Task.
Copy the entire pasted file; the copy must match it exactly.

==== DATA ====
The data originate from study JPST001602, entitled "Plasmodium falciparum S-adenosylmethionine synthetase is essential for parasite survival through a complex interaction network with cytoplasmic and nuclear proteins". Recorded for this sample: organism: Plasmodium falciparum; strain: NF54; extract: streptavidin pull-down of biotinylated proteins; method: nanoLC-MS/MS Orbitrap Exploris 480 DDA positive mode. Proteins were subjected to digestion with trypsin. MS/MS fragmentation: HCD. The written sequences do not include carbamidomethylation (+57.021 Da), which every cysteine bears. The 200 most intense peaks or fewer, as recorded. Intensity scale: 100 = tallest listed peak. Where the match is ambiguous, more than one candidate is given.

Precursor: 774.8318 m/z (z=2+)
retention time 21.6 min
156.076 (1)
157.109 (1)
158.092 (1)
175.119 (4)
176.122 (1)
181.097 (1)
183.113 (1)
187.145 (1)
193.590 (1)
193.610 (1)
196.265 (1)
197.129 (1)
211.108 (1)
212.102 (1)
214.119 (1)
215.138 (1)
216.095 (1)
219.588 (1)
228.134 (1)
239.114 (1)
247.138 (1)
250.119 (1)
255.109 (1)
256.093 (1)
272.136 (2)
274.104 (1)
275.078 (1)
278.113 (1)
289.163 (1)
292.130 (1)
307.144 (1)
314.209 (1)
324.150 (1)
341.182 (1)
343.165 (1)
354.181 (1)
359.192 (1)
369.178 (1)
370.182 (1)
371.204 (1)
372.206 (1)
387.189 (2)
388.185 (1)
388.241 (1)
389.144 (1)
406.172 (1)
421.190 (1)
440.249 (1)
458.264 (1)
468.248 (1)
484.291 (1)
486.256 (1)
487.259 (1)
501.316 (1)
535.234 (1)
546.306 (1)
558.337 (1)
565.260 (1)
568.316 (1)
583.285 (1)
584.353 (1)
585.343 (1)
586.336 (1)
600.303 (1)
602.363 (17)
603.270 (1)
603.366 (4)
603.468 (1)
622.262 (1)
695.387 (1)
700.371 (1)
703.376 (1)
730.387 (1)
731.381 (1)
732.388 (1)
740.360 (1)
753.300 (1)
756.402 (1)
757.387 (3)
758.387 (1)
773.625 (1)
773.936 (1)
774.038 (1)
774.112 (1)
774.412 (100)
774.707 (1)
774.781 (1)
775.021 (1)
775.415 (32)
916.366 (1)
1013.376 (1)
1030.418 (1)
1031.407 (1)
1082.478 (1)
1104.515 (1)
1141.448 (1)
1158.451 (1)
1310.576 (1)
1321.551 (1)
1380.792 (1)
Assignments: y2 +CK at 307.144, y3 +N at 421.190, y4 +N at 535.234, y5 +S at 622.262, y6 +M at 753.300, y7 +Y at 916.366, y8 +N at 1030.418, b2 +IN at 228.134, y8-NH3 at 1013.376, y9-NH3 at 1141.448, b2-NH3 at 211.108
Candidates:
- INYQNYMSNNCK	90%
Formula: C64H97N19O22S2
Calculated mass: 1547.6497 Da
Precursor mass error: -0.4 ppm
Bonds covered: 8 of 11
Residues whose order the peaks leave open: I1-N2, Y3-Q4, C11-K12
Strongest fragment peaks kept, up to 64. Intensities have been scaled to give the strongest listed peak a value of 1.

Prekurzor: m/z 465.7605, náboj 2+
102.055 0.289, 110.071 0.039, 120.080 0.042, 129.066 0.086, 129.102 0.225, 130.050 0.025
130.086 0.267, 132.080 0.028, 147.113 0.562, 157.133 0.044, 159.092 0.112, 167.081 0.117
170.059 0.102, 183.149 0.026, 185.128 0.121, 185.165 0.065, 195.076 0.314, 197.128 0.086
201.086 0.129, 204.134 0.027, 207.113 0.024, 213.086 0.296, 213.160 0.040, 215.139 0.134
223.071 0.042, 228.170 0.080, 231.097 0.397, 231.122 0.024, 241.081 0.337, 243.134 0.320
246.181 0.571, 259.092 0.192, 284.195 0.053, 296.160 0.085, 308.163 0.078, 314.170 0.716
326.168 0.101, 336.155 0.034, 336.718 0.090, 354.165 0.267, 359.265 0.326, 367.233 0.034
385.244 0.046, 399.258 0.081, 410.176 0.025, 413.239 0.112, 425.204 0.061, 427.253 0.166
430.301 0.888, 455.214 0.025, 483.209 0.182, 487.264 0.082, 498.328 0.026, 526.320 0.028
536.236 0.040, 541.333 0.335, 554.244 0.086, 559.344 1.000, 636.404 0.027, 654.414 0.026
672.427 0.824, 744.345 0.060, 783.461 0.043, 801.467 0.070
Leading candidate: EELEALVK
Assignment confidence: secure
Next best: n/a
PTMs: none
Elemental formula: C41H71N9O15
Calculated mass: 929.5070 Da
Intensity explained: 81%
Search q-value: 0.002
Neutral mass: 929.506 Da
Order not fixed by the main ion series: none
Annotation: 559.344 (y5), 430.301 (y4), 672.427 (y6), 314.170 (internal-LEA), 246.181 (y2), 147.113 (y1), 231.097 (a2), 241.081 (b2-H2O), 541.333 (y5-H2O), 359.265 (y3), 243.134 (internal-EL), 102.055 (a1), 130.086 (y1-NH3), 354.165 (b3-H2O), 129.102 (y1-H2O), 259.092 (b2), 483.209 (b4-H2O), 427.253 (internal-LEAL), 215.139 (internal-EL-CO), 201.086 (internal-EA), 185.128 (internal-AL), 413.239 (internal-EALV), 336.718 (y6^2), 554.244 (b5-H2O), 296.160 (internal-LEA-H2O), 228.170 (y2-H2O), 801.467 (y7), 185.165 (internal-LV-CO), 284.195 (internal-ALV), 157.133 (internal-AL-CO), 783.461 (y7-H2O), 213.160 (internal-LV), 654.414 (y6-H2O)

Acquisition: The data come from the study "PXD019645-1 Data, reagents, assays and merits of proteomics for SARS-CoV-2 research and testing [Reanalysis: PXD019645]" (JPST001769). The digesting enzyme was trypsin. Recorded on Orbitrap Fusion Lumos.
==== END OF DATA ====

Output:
The data originate from study JPST001602, entitled "Plasmodium falciparum S-adenosylmethionine synthetase is essential for parasite survival through a complex interaction network with cytoplasmic and nuclear proteins". Recorded for this sample: organism: Plasmodium falciparum; strain: NF54; extract: streptavidin pull-down of biotinylated proteins; method: nanoLC-MS/MS Orbitrap Exploris 480 DDA positive mode. Proteins were subjected to digestion with trypsin. MS/MS fragmentation: HCD. The written sequences do not include carbamidomethylation (+57.021 Da), which every cysteine bears. The 200 most intense peaks or fewer, as recorded. Intensity scale: 100 = tallest listed peak. Where the match is ambiguous, more than one candidate is given.

Precursor: 774.8318 m/z (z=2+)
retention time 21.6 min
156.076 (1)
157.109 (1)
158.092 (1)
175.119 (4)
176.122 (1)
181.097 (1)
183.113 (1)
187.145 (1)
193.590 (1)
193.610 (1)
196.265 (1)
197.129 (1)
211.108 (1)
212.102 (1)
214.119 (1)
215.138 (1)
216.095 (1)
219.588 (1)
228.134 (1)
239.114 (1)
247.138 (1)
250.119 (1)
255.109 (1)
256.093 (1)
272.136 (2)
274.104 (1)
275.078 (1)
278.113 (1)
289.163 (1)
292.130 (1)
307.144 (1)
314.209 (1)
324.150 (1)
341.182 (1)
343.165 (1)
354.181 (1)
359.192 (1)
369.178 (1)
370.182 (1)
371.204 (1)
372.206 (1)
387.189 (2)
388.185 (1)
388.241 (1)
389.144 (1)
406.172 (1)
421.190 (1)
440.249 (1)
458.264 (1)
468.248 (1)
484.291 (1)
486.256 (1)
487.259 (1)
501.316 (1)
535.234 (1)
546.306 (1)
558.337 (1)
565.260 (1)
568.316 (1)
583.285 (1)
584.353 (1)
585.343 (1)
586.336 (1)
600.303 (1)
602.363 (17)
603.270 (1)
603.366 (4)
603.468 (1)
622.262 (1)
695.387 (1)
700.371 (1)
703.376 (1)
730.387 (1)
731.381 (1)
732.388 (1)
740.360 (1)
753.300 (1)
756.402 (1)
757.387 (3)
758.387 (1)
773.625 (1)
773.936 (1)
774.038 (1)
774.112 (1)
774.412 (100)
774.707 (1)
774.781 (1)
775.021 (1)
775.415 (32)
916.366 (1)
1013.376 (1)
1030.418 (1)
1031.407 (1)
1082.478 (1)
1104.515 (1)
1141.448 (1)
1158.451 (1)
1310.576 (1)
1321.551 (1)
1380.792 (1)
Assignments: y2 +CK at 307.144, y3 +N at 421.190, y4 +N at 535.234, y5 +S at 622.262, y6 +M at 753.300, y7 +Y at 916.366, y8 +N at 1030.418, b2 +IN at 228.134, y8-NH3 at 1013.376, y9-NH3 at 1141.448, b2-NH3 at 211.108
Candidates:
- INYQNYMSNNCK	90%
Formula: C64H97N19O22S2
Calculated mass: 1547.6497 Da
Precursor mass error: -0.4 ppm
Bonds covered: 8 of 11
Residues whose order the peaks leave open: I1-N2, Y3-Q4, C11-K12
Strongest fragment peaks kept, up to 64. Intensities have been scaled to give the strongest listed peak a value of 1.

Prekurzor: m/z 465.7605, náboj 2+
102.055 0.289, 110.071 0.039, 120.080 0.042, 129.066 0.086, 129.102 0.225, 130.050 0.025
130.086 0.267, 132.080 0.028, 147.113 0.562, 157.133 0.044, 159.092 0.112, 167.081 0.117
170.059 0.102, 183.149 0.026, 185.128 0.121, 185.165 0.065, 195.076 0.314, 197.128 0.086
201.086 0.129, 204.134 0.027, 207.113 0.024, 213.086 0.296, 213.160 0.040, 215.139 0.134
223.071 0.042, 228.170 0.080, 231.097 0.397, 231.122 0.024, 241.081 0.337, 243.134 0.320
246.181 0.571, 259.092 0.192, 284.195 0.053, 296.160 0.085, 308.163 0.078, 314.170 0.716
326.168 0.101, 336.155 0.034, 336.718 0.090, 354.165 0.267, 359.265 0.326, 367.233 0.034
385.244 0.046, 399.258 0.081, 410.176 0.025, 413.239 0.112, 425.204 0.061, 427.253 0.166
430.301 0.888, 455.214 0.025, 483.209 0.182, 487.264 0.082, 498.328 0.026, 526.320 0.028
536.236 0.040, 541.333 0.335, 554.244 0.086, 559.344 1.000, 636.404 0.027, 654.414 0.026
672.427 0.824, 744.345 0.060, 783.461 0.043, 801.467 0.070
Leading candidate: EELEALVK
Assignment confidence: secure
Next best: n/a
PTMs: none
Elemental formula: C41H71N9O15
Calculated mass: 929.5070 Da
Intensity explained: 81%
Search q-value: 0.002
Neutral mass: 929.506 Da
Order not fixed by the main ion series: none
Annotation: 559.344 (y5), 430.301 (y4), 672.427 (y6), 314.170 (internal-LEA), 246.181 (y2), 147.113 (y1), 231.097 (a2), 241.081 (b2-H2O), 541.333 (y5-H2O), 359.265 (y3), 243.134 (internal-EL), 102.055 (a1), 130.086 (y1-NH3), 354.165 (b3-H2O), 129.102 (y1-H2O), 259.092 (b2), 483.209 (b4-H2O), 427.253 (internal-LEAL), 215.139 (internal-EL-CO), 201.086 (internal-EA), 185.128 (internal-AL), 413.239 (internal-EALV), 336.718 (y6^2), 554.244 (b5-H2O), 296.160 (internal-LEA-H2O), 228.170 (y2-H2O), 801.467 (y7), 185.165 (internal-LV-CO), 284.195 (internal-ALV), 157.133 (internal-AL-CO), 783.461 (y7-H2O), 213.160 (internal-LV), 654.414 (y6-H2O)

Acquisition: The data come from the study "PXD019645-1 Data, reagents, assays and merits of proteomics for SARS-CoV-2 research and testing [Reanalysis: PXD019645]" (JPST001769). The digesting enzyme was trypsin. Recorded on Orbitrap Fusion Lumos.